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illathid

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About illathid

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    (6) Magician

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    illathid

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  1. I think the ship system is a decent enough base. The biggest problem is that there is a very clear optimal set of decisions, and it's the same for almost every encounter. Adding some non-standard events that break up the optimal path would help it a lot.
  2. Pretty sure they'd need to charge way more than $25 to be worth the investment of making a full isometric RTWP ship combat system. If you're into that kinda thing you should check out Battlefleet: Gothic Armada.
  3. Number of maps is a poor metric for measuring content size of an RPG expansion/DLC. Number of quests, lines of dialogue, etc. would all be much more accurate.
  4. I could very well be wrong too. Maybe Shadenaut will help remove the fog of confusion from this discussion.
  5. PoE is more wizard centric than any IE game ever was. Developer(s) found one mechanic to rule them all (similar to cooldowns in other modern RPGs) that is good enough at applying spell effects, and used it to apply all other effects in the game, by using same resource mechanic for everyone too. That level of uniformity is not terrible for pnp games where you need to play fast and all you can do is roll dice, but in a computer game that means that yes, classes mechanically behave the same. Uh right. You actually played Eternity at some point? You realize it is perfectly viable to beat it with no wizard at all? Good luck beating BG2 on any real difficulty level without a wizard. But Eternity, way more wizard focused. Yeah. To be fair, I believe Shadenaut is saying that PoE is more wizard focus because it made all classes play like wizards do in BG2. Fighters cast knockdown, basically. I don't agree with this sentiment, but we should at least argue against what he's actually claiming.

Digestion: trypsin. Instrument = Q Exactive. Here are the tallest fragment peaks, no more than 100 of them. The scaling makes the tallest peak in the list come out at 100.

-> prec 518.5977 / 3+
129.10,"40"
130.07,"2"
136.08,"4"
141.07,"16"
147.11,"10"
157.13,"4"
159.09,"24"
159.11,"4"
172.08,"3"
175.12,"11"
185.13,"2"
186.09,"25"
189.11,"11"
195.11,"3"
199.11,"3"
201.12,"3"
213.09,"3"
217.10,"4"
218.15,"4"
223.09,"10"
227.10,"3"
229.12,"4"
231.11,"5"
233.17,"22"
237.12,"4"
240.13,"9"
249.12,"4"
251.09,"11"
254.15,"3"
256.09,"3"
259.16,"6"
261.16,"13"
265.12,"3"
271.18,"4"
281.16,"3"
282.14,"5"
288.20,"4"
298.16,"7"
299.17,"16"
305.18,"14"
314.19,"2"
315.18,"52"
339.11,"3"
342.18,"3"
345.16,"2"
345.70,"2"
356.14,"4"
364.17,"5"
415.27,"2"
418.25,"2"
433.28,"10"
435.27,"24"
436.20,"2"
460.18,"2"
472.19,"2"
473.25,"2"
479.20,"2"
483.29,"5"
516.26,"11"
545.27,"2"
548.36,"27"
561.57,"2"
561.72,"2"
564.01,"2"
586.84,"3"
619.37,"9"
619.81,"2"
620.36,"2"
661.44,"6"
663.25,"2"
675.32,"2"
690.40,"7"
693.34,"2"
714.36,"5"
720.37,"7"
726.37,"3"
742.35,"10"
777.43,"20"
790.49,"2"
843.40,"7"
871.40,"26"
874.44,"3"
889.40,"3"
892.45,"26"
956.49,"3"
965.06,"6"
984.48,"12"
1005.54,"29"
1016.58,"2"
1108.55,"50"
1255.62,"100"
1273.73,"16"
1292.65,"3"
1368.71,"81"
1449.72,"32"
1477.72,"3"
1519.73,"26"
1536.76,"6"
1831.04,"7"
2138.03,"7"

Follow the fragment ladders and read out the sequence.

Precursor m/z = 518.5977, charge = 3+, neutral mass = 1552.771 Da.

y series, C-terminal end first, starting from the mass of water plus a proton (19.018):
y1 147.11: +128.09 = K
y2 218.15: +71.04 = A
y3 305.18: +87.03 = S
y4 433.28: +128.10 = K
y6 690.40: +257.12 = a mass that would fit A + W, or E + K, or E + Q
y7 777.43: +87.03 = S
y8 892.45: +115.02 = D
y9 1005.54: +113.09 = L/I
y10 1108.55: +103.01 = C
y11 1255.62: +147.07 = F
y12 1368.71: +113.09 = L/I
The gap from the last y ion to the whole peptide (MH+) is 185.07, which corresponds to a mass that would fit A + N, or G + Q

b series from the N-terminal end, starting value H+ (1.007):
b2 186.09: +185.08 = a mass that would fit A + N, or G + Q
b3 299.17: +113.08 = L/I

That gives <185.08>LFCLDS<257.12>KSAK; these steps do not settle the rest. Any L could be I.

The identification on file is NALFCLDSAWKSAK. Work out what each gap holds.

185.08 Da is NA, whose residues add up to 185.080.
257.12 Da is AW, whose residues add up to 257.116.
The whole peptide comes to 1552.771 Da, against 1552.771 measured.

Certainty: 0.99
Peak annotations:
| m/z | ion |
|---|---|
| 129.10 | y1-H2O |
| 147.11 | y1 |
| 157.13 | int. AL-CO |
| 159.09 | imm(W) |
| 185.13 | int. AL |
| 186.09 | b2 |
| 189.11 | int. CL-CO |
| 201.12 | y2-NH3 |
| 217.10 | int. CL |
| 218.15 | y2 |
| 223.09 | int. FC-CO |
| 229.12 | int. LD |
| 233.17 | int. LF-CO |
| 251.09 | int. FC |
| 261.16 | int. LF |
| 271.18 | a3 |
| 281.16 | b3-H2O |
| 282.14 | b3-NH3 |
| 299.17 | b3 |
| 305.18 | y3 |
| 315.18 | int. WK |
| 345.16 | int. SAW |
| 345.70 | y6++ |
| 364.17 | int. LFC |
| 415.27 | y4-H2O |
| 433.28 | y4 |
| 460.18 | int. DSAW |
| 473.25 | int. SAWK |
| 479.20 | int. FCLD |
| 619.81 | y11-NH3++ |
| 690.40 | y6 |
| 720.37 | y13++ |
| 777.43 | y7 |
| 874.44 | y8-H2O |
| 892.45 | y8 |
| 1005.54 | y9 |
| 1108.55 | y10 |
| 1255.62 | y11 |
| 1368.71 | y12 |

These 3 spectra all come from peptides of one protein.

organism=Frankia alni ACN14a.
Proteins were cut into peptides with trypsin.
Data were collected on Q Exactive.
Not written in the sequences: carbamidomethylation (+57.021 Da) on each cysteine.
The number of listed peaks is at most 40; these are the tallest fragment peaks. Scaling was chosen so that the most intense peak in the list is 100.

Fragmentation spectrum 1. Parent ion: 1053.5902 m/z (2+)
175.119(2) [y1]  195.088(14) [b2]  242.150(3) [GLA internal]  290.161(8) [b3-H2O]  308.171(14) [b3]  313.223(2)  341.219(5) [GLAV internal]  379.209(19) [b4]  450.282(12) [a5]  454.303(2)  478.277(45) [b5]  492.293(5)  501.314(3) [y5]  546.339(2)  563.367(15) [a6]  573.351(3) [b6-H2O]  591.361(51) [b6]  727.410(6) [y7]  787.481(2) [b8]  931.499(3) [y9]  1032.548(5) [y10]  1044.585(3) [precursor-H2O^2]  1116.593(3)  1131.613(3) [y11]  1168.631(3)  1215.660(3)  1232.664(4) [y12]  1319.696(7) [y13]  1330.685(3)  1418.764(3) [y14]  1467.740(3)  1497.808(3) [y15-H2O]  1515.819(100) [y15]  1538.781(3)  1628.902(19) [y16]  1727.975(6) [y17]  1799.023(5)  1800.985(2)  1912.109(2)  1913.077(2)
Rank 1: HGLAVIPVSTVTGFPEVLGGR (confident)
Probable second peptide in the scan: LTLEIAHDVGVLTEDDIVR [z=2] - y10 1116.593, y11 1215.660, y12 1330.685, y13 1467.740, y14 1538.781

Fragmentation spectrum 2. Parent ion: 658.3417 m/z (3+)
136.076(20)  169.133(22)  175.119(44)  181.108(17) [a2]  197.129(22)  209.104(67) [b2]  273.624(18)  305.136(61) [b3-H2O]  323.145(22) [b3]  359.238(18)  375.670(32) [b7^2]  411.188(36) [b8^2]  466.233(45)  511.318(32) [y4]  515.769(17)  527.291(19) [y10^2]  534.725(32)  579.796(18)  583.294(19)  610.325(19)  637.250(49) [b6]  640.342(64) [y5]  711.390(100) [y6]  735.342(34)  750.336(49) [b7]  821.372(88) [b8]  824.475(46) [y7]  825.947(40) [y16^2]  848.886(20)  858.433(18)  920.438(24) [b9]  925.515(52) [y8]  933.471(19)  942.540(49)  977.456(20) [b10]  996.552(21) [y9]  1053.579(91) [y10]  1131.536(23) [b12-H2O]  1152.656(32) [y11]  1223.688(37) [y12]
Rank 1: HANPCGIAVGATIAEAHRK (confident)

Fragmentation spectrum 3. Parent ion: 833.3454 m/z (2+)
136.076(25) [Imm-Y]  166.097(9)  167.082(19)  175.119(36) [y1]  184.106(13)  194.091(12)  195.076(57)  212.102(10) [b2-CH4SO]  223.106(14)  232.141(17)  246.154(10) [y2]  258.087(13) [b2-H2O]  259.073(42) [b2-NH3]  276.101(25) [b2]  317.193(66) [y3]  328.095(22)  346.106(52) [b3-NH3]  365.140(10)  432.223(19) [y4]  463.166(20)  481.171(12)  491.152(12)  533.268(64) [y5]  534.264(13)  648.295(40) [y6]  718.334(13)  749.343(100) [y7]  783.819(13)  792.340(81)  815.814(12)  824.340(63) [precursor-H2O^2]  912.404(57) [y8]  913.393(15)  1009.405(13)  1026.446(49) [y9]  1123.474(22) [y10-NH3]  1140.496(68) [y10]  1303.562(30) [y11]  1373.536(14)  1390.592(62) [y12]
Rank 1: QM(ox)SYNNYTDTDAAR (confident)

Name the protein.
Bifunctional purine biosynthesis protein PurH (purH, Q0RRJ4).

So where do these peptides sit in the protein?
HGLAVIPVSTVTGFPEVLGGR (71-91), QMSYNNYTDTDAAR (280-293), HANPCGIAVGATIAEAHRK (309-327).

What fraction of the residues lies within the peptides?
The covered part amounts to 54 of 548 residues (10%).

6. if anything i want to make taller probably would be elves. obsidian version of elves are shorter than human. not sure why dwarves aren't taller. if not mistaken dragon age elves are short and slaves too. Dragon age elves are indeed short. I always like to make characters look like myself (tall n slim), but my favorite games always make elves too short (small n slim) or the humans too jacked/wide (tall n broad-ish). Life is hard. obsidian: we need change for the sake of change :D Elves are shorter than humans in Baldur's Gate and D&D too. It's more likely they copied that then trying to be different.
  7. Fair enough. But not to be to picky what counts as passive and which are active? For instance Paladins have that all-defence-buff-on-kill ability. Does that stack with other all-defence buffs like in Pillars, or is it an active enough ability that it doesn't. Is such an ability active or passive? Sure it activates on kill but it's latent and permanent like a passive. I would guess it doesn't Not to mention priests all protection spell, which might stack with similar buffs despite its activeness. IIRC anything on the right side of the level up screen is a passive, anything on the left is active.